Peace and Prosperity
The last time I wrote a letter to an editor was in 1969. Two items in the January 27 issue have now moved me to write again.
While fulfilling my duty to my country, I served as an unarmed combat medic (in the status of a conscientious objector) at the Berlin Wall, and I wrote an editor to defend the right of a war protester to speak his mind freely. Thank you for Victor Lee Austin’s review, “Peace and Principle.” It captured many of my struggles over the use of force and the power of forgiveness and the practical application of love. My pacifist leanings were forever challenged and changed by the father of Angela Merkel (yes, that Angela Merkel), who said I should look at the Wall and decide if there were some evils that required forceful action — not hate but a kind of principled resolve that this new book (In Defense of War, by Nigel Biggar) seems to support.
Kevin D. Williamson’s “The Hard-Working Rich” caught my attention as well. I drive one of those F-150s and fit your description and feel the need to affirm what was said. First, I must say that I have been blessed and gifted beyond anything I could have dreamed. I do not feel I did all this by myself, and I do not feel I deserve all I have. However, I turned 70 last year, and that is generally the number of hours I still work every week. Much younger men around me find time for retirement and recreation of all types, and with some deference to my presence complain about the rich — frequently, I am paying these men for various kinds of work. So, thank you, Mr. Williamson, for putting into such well-chosen words a truth about the value of work. I believe the saying that goes something like “Good fortune happens to those who work hard.”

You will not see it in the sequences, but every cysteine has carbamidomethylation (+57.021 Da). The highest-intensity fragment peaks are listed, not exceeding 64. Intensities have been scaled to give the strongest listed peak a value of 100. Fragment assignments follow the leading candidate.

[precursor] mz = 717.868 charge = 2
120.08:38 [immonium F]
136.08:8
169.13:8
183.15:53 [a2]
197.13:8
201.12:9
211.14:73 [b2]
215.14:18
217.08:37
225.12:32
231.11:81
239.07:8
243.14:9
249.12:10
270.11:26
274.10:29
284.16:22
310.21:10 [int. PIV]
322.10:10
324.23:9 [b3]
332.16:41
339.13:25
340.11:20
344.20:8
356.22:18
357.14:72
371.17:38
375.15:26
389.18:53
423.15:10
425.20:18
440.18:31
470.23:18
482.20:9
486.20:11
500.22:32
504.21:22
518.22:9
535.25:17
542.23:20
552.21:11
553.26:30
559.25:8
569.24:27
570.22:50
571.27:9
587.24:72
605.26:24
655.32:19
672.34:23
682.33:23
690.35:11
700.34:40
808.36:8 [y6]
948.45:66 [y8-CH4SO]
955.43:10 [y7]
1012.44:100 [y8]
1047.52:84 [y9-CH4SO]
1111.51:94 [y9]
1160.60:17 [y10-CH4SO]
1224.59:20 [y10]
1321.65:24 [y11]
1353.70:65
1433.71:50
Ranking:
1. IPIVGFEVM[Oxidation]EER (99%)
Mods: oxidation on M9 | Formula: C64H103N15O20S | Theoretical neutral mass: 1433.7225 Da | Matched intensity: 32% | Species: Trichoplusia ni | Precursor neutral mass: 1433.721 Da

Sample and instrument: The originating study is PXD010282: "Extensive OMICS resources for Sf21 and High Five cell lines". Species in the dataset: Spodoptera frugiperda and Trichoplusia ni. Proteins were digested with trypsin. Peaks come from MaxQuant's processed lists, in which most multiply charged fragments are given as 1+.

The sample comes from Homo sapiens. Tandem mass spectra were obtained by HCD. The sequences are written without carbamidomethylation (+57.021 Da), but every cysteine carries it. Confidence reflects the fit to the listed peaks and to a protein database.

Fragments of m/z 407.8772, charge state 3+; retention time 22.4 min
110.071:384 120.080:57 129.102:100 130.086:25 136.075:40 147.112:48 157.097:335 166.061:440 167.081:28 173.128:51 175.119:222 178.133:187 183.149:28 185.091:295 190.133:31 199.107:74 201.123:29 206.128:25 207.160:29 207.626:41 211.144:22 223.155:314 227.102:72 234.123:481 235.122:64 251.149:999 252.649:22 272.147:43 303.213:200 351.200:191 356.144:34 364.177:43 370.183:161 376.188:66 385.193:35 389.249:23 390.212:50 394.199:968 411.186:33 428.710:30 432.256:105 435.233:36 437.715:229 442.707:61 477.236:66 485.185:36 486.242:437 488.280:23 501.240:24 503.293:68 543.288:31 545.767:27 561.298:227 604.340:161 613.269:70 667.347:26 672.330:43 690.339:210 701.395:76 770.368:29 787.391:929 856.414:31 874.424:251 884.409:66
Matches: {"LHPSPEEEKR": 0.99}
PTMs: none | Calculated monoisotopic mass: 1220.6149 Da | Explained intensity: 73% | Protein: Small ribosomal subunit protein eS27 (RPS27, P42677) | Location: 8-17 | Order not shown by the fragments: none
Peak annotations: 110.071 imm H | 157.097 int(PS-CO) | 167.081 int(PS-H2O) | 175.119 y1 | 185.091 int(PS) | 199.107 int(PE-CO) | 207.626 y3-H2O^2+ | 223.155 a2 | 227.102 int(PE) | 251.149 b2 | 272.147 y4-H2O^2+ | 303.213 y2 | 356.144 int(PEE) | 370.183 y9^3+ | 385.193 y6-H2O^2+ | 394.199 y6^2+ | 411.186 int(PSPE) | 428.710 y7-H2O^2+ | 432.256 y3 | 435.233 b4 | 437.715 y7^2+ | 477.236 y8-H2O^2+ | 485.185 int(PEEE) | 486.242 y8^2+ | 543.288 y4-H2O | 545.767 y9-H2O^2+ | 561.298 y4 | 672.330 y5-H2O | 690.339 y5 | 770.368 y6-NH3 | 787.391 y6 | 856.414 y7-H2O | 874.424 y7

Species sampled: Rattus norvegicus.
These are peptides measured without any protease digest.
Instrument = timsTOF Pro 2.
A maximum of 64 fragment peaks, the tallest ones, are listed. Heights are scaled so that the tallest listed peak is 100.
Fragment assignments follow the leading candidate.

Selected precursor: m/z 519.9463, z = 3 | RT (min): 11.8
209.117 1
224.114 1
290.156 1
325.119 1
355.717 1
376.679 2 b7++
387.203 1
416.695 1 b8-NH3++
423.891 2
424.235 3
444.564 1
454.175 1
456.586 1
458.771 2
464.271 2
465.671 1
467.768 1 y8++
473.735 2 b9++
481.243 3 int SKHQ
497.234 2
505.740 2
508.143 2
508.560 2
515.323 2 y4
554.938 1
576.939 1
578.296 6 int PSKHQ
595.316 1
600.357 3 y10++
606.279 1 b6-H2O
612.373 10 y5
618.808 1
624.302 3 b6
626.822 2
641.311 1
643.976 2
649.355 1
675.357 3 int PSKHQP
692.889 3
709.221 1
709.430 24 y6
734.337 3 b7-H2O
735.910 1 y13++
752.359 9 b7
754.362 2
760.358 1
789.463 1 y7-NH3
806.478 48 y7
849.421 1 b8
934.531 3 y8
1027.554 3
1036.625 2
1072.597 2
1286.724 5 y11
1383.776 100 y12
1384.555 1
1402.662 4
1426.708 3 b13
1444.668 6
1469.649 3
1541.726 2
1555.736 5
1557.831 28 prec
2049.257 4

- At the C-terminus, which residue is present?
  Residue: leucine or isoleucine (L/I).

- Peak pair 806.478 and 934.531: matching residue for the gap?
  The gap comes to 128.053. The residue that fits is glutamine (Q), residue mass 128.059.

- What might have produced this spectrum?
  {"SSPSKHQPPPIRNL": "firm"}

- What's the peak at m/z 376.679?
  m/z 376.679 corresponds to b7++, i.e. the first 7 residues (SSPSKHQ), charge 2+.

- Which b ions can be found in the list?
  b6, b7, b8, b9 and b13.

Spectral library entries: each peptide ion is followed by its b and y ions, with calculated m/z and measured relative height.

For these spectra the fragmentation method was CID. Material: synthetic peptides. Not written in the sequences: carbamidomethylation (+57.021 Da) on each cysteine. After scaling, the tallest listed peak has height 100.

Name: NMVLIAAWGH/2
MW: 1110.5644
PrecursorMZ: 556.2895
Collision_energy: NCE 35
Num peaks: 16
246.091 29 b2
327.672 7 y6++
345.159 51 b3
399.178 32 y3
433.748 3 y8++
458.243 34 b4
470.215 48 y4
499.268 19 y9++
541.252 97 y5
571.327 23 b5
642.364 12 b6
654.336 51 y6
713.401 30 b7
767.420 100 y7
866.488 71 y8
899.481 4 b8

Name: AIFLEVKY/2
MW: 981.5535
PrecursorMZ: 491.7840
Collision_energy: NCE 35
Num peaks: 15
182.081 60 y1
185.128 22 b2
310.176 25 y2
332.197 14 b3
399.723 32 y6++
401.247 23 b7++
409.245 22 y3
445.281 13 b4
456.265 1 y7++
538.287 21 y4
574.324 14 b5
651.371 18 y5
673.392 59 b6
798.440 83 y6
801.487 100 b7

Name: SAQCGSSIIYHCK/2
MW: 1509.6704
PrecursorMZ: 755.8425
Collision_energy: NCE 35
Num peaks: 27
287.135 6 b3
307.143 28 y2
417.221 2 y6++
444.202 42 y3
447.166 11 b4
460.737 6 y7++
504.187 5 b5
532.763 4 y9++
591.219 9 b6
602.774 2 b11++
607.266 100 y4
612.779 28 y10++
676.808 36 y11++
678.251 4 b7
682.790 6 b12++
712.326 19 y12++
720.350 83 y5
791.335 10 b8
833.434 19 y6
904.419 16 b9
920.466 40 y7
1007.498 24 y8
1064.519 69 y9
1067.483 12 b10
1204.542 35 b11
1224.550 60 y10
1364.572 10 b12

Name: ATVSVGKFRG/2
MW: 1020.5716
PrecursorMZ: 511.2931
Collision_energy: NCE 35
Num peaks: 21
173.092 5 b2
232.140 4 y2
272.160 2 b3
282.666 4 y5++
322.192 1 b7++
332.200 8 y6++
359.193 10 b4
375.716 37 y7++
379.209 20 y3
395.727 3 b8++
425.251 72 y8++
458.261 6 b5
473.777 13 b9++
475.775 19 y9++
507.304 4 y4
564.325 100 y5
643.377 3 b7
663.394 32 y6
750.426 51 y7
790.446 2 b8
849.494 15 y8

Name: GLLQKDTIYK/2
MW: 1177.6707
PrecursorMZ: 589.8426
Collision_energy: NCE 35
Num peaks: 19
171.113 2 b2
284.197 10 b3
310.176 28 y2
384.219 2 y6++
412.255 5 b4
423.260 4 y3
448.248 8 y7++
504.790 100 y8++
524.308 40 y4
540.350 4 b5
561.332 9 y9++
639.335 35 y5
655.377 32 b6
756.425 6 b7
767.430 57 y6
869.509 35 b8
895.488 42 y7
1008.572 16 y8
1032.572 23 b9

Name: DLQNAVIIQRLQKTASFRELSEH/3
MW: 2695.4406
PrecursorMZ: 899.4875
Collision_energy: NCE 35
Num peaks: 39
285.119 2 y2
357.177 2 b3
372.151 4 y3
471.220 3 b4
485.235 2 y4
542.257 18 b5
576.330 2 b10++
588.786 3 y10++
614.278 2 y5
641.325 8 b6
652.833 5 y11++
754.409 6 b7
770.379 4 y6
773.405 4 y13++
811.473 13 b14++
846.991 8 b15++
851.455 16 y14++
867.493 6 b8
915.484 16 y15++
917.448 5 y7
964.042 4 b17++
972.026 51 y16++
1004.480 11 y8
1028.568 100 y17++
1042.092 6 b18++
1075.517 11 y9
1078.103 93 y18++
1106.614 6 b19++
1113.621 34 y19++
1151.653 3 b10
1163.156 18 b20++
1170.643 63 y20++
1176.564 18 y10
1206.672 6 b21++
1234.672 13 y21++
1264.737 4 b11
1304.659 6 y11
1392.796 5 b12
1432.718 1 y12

A Doubt of the Benefit
This reader hopes he is not alone in calling attention to one clearly indefensible statement from the January 27 edition of The Week. In discussing the extension of federal unemployment benefits, you argue that, because the current number of job seekers dwarfs the number of available jobs, “extended benefits are probably doing much more good than harm.” This assessment ignores the basic economic fact that paying people not to work incentivizes them not to look for work. Extending these benefits increases the likelihood that they will have a harder time reentering the work force. The notion that such benefits are “much more” helpful than harmful does not follow from sound economic theory.
The Editors respond: Mr. Kokai accuses us of ignoring something we acknowledged: Unemployment benefits decrease the incentive to take a new job even as they help some people in distress. The terms of that trade-off will be different at different times, and reasonable people will defensibly disagree about them.